A thief in the light

A com­pelling, but un­even adap­ta­tion of the beloved book yields a brightly shin­ing life at its heart.

The Star Malaysia - Star2 - - MOVIES - Re­view by DAVIN ARUL en­ter­tain­ment@thes­tar.com.my

IT IS a tragedy of­ten re­peated through­out his­tory, where cer­tain books are con­demned out­right with­out a sin­gle page be­ing turned. Worse than mere con­dem­na­tion are the book burn­ings in the name of main­tain­ing in­tel­lec­tual or moral pu­rity, like what hap­pened in Nazi Ger­many (an event recre­ated in this film); or burn­ings that are threat­ened, as re­cently hap­pened here.

How sad that books – those in­nocu­ous-seem­ing, yet “dan­ger­ous” bricks of pulp and cloth, repos­i­to­ries of ideas and in­sights, philoso­phies and faith, amaz­ing jour­neys to won­drous realms – are fre­quently made scape­goats to val­i­date fear and ig­no­rance, or to ad­vance a per­fid­i­ous po­lit­i­cal agenda.

Held in their proper re­gard, how­ever, books can be gate­ways, step­ping stones to en­light­en­ment, and even life­lines.

For the young pro­tag­o­nist of this grim, but hope­ful tale, set in Nazi Ger­many in the pre-war and war years, books are all that and more.

When we meet young Liesel Meminger (Sophie Nélisse), she is on her way to be given over to a fos­ter fam­ily. Her lit­tle brother has just died. A book falls out of the gravedig­ger’s jacket and she steals it.

Then we learn that she is ac­tu­ally il­lit­er­ate, yet the al­lure of books is not lost on her even then. Soon af­ter be­ing “de­liv­ered” to her fos­ter fam­ily – the Hu­ber­manns, Hans (Ge­of­frey Rush) and Rosa (Emily Wat­son) – she starts learn­ing to read, bond­ing with the kindly Hans as he teaches her.

There is so much more to The Book Thief, based on the mul­ti­pleaward-win­ning novel by Aus­tralian writer Markus Zusak, than sim­ply Liesel’s pas­sage to lit­er­acy. For one thing, the tale is nar­rated by Death (Roger Al­lam), and it takes place dur­ing a par­tic­u­larly busy time for him. Movies nar­rated by dead people, sure; but it’s not ev­ery day the Reaper him­self stops to tell a tale.

Which makes you won­der, why Liesel is so spe­cial (we’ll soon find out) and at just what point in her life Liesel is go­ing to get her fi­nal visit from him (ditto). There is some fore­shad­ow­ing in the nar­ra­tion, in­volv­ing var­i­ous char­ac­ters – in­clud­ing a young Jewish man named Max (Ben Sch­net­zer) whom the Hu­ber­manns hide in their base­ment – but you’ll be sur­prised more than once at the fate of its char­ac­ters.

The grim (ahem) fi­nal­ity as­so­ci­ated with its nar­ra­tor aside, The Book Thief is also a story of friend­ship, com­pas­sion, de­fi­ance and of or­di­nary people strug­gling to sur­vive in ter­ri­ble times sur­rounded by hard­ship, crip­pling fear and para­noia. Fam­i­lies are torn apart when fa­thers and sons are con­scripted into ser­vice; those ex­posed as Jews in their midst are shown no mercy, and stand­ing up for your neigh­bour can in­vite a whole lot of trou­ble to your doorstep.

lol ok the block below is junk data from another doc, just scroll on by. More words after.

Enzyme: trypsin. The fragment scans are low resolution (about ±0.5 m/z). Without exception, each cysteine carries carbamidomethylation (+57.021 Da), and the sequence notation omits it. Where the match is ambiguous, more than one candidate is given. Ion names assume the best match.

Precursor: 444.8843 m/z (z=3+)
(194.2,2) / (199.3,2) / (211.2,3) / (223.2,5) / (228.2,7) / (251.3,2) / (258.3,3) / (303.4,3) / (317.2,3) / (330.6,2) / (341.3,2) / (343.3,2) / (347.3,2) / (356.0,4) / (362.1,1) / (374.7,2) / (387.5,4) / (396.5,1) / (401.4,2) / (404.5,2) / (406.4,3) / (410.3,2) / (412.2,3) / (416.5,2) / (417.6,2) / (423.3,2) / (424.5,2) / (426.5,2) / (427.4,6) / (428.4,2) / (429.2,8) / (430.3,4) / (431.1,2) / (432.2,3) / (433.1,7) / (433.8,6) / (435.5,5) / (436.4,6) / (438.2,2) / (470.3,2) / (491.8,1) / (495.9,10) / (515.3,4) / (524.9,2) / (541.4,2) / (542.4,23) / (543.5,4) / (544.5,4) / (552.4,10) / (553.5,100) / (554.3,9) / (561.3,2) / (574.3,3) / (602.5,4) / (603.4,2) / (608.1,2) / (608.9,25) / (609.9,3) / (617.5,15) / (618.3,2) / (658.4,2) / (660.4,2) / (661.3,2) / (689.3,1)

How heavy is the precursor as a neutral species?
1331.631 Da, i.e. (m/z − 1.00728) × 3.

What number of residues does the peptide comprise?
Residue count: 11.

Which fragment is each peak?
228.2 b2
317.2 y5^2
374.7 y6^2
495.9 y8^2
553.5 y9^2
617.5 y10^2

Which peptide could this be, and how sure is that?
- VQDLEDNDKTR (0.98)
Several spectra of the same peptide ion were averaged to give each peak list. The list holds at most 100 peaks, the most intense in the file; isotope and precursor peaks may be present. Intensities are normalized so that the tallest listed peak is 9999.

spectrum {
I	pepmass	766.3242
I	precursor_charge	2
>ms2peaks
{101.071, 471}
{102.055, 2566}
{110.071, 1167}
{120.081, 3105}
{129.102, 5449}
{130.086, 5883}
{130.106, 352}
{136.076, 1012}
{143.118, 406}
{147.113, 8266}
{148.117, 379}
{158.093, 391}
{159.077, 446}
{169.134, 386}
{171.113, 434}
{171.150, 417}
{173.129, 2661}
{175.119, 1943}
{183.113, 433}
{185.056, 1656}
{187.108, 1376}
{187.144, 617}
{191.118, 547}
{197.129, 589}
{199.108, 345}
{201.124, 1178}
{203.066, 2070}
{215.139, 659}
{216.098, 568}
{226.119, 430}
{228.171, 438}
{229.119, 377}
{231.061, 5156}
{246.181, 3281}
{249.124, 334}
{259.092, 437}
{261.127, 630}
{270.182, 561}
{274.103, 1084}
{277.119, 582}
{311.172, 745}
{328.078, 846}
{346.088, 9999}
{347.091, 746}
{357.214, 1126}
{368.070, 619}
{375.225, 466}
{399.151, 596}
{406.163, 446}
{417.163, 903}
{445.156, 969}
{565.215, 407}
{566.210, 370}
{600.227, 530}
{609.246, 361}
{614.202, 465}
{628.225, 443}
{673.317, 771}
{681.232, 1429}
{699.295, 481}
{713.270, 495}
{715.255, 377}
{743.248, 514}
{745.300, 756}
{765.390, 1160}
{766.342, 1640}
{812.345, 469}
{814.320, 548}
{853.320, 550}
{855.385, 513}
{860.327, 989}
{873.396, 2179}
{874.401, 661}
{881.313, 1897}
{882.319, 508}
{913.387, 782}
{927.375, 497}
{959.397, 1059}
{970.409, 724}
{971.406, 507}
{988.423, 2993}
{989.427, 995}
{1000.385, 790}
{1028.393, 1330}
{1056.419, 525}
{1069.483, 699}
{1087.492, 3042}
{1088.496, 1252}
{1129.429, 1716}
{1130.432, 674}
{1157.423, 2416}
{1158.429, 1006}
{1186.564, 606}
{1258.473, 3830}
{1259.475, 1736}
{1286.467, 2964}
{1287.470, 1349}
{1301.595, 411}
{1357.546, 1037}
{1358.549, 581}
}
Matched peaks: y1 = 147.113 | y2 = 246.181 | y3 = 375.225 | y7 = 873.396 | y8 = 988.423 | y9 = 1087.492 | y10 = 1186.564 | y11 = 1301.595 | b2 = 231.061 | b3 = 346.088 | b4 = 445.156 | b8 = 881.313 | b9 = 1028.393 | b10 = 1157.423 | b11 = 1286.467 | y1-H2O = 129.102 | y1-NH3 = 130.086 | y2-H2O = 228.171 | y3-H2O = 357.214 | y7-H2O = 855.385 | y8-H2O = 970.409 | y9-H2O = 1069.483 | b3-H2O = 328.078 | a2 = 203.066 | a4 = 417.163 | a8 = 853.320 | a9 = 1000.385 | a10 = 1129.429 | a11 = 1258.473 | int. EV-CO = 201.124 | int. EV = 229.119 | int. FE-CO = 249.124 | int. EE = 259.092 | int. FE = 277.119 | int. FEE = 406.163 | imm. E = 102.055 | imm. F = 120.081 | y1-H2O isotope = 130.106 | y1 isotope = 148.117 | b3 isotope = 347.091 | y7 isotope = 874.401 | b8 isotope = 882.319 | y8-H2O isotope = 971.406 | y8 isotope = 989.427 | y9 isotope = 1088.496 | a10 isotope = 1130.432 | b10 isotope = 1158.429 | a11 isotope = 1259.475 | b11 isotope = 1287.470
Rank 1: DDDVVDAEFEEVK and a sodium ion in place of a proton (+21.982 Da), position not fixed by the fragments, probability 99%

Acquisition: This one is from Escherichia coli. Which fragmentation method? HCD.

brian Per­ci­val Sophie Nélisse, Ge­of­frey rush, emily Wat­son

And as Liesel makes her way along this mine­field of a path, stop­ping now and then to savour the iso­lated pock­ets of joy and beauty that people have a knack for pick­ing out amidst such dire cir­cum­stances, her sim­ple jour­ney takes on the air of a much more mo­men­tous one.

Some things about The Book Thief keep it from be­ing a wholly sat­is­fy­ing film. The pac­ing is leisurely and sel­dom picks up, and the emo­tional level re­mains some­what flat through­out, even when we are sup­posed to be drawn into Liesel’s dis­cov­ery of the many won­ders be­tween the cov­ers of her books or to re­coil from the vi­o­lence of Kristall­nacht.

Yet its char­ac­ters con­stantly shine through, de­spite the oc­ca­sional sense of de­tach­ment you get from Brian Per­ci­val’s di­rect­ing: the ma­ture-be­yond-her-years Liesel, who has not for­got­ten the sim­ple joys of child­hood; her best friend Rudy (Nico Lier­sch), the boy with hair the colour of lemons who idolises (the highly po­lit­i­cally in­cor­rect, for those times) Jesse Owens; her com­pas­sion­ate fos­ter fa­ther Hans; and even Rosa, the lady “cloaked with thun­der” whose blus­ter hides a big heart.

Nélisse es­pe­cially is quite the rev­e­la­tion in this film, hold­ing her own along­side a vet­eran like Rush, cap­tur­ing the mo­ments where Liesel dis­plays a wis­dom that be­lies her years just as deftly as she does the ex­u­ber­ance of Liesel’s child­hood es­capades.

In one scene, Hans is lament­ing the seem­ing point­less­ness of their strug­gle, of stand­ing up for one an­other and of­fer­ing help and sup­port with­out thought of what it may cost them: “I’m not sure what it all meant. Ev­ery­thing he (Max) went through. Ev­ery­thing we did.”

“We were just be­ing people. That’s what people do,” replies Liesel, a sign of how the ini­tially with­drawn child with aban­don­ment is­sues has ac­cepted the re­al­i­ties of life with­out be­ing beaten down by them.

What­ever is­sues lovers of the orig­i­nal novel may have with the film adap­ta­tion, the lat­ter’s re­al­i­sa­tion of its cen­tral char­ac­ter as a won­der­ful, lu­mi­nous be­ing – one that you can in­deed ap­pre­ci­ate as be­ing wor­thy of Death’s “in­ter­est” – is a tri­umph.

Book her, Dano: ‘Well of course I’m sneak­ing into some­one’s home. I *am* the book thief af­ter all. duh.’

Liesel (Sophie Nélisse) can’t help be­ing over­joyed that her fos­ter fa­ther Hans (Ge­of­frey rush) has re­turned home from the war.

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